Interestingly, the answer to this question lies far more in the volunteer research we are conducting for the ASAE Research Foundation. As noted in the Benchmarking report, the farm-team paradox often hamstrings volunteer development because chapters rarely have an effective volunteer development program. As a result, volunteers who come up through chapters often have serious misconceptions about the role of a volunteer and bring bad habits around communications, decision-making, and more to their volunteer role at the HQ level.
The answer lies in a more comprehensive approach to volunteer development that starts at the chapter level with strong support from HQ. This approach ensures all volunteers begin their career with a solid grounding in association 101, volunteer 101, and “HQ” 101, and participate in a mutually beneficial relationship with HQ.
Q: It’s almost trite to ask about the pandemic at this point, but what pandemic-driven changes do you think will persist beyond the pandemic? What’s permanently (or at least long-term) changed as a result of the pandemic?
We’re all Zoomers now!
Kidding aside, everyone has discovered that getting in a car is not the be-all-and-end-all when it comes to both content delivery and community development. A more rational blended approach should allow associations and their chapters to reach a broader swath of members more effectively and also expand opportunities for volunteers and volunteering.
Q: One CEO said: “One-third of our members love the chapters, one-third hate the chapters, and one-third ask, ‘What’s a chapter?’” We all know that not every member uses every benefit – in fact, associations don’t have enough staff to accommodate that level of involvement. Do you have any sense of how that 1/3-1/3-1/3 ratio compares against awareness and use of other membership benefits?
We believe the answer lies in recognition by both chapters and HQ that the role of chapters should be limited to those activities where the chapters can make a high quality, meaningful, and complimentary contribution to the member value proposition. Being a “mini-HQ” is neither viable nor acceptable.
Q: 70% of CEOs give their chapters a failing grade. That seems…bad. Yet you note that associations benefit from a local presence for our traditional key roles of networking, education, and advocacy. You also posit that the chapter model is antiquated. Should we be looking at a new model for providing that local presence, and if so, what model(s) do you think merit consideration?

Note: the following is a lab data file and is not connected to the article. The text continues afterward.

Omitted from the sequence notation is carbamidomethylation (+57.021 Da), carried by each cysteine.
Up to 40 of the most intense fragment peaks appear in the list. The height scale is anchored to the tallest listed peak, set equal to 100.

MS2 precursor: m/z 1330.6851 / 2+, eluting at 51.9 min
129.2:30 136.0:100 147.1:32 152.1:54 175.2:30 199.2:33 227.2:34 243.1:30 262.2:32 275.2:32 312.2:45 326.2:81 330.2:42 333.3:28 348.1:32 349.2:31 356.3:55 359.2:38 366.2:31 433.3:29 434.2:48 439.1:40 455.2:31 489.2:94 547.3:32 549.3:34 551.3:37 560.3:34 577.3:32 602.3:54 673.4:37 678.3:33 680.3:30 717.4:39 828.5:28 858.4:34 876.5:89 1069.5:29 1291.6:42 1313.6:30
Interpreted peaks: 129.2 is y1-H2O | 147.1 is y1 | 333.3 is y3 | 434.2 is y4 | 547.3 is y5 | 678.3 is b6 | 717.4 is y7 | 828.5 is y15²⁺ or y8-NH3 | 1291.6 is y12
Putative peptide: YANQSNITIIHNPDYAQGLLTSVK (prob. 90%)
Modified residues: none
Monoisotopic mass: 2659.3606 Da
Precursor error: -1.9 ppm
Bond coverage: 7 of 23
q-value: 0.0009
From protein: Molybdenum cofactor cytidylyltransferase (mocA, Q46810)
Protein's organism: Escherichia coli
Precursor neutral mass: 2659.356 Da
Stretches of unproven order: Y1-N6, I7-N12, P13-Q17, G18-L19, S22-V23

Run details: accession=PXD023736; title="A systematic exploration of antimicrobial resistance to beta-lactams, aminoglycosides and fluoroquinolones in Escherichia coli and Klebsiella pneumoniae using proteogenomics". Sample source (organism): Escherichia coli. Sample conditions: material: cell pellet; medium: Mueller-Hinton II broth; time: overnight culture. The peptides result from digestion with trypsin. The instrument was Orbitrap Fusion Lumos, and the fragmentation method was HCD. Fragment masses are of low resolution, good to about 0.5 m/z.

Yes, the 20th century chapter model is antiquated, but there remains, in most cases, the need for a viable local presence from both a content and community perspective. We believe a model that relies on a “franchise” administrative structure (i.e. unified, coherent management systems combined with locally responsive programming) can deliver the best of both worlds – a truly symbiotic relationship between chapters and HQ along with an accurate, data-based assessment of performance.
Q: I noticed you added a “conversation starters” component to each major section of the report. What was your thinking behind that? How do you envision associations using them?
As noted in the report, data tends to raise more questions than it answers, and it’s the very process of questioning that often helps us better understand our assumptions and biases/blind spots and also expose potential opportunities we couldn’t see otherwise. At the risk of redundancy, I think we made this case quite well in Getting to the “Good Stuff”: Evidence-Based Decision Making for Associations.
Q: You close the report by talking about three “deserts” – around data, volunteering, and strategy – and propose three attendant actions, so I think we may already know the answer to my final question: What advice would you have for associations going forward? What should association execs take away from this report?
We came away from this research with a sense that many, if not most, associations are simply treading water when it comes to their chapters. They keep doing what they’re doing because that’s what they’ve always done and they lack the motivation and/or vision to change – see Einstein’s definition of insanity. We would argue that more of the same (or even the ambiguous “more of the same, but better”) will not keep associations relevant in the 21st century. While we can’t offer any guaranteed silver bullets, we can say with a fair degree of certainty change and relevance go hand in hand.
You can download the full report, A Look at What’s Changing for Chapters: 2020 Chapter Performance & Benchmarking Report, at https://marinermanagement.com/wp-content/uploads/2022/02/2022-Association-Chapter-Benchmarking-Report_Final.pdf.
Peter Houstle, CEO and co-founder, Mariner Management is an association exec who always asks “what does the data say?” and lives by the motto: form follows function.
Peggy Hoffman, FASAE, CAE, is Mariner’s president/co-founder who believes in the power of conversation to move associations.